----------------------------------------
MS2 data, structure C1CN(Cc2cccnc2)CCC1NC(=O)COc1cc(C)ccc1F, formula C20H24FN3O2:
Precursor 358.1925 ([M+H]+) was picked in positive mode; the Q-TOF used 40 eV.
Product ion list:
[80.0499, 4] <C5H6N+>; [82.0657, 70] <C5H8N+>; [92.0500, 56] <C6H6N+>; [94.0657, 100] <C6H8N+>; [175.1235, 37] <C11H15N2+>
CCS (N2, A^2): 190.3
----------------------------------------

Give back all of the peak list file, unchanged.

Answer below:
MS2 data, structure C1CN(Cc2cccnc2)CCC1NC(=O)COc1cc(C)ccc1F, formula C20H24FN3O2:
Precursor 358.1925 ([M+H]+) was picked in positive mode; the Q-TOF used 40 eV.
Product ion list:
[80.0499, 4] <C5H6N+>; [82.0657, 70] <C5H8N+>; [92.0500, 56] <C6H6N+>; [94.0657, 100] <C6H8N+>; [175.1235, 37] <C11H15N2+>
CCS (N2, A^2): 190.3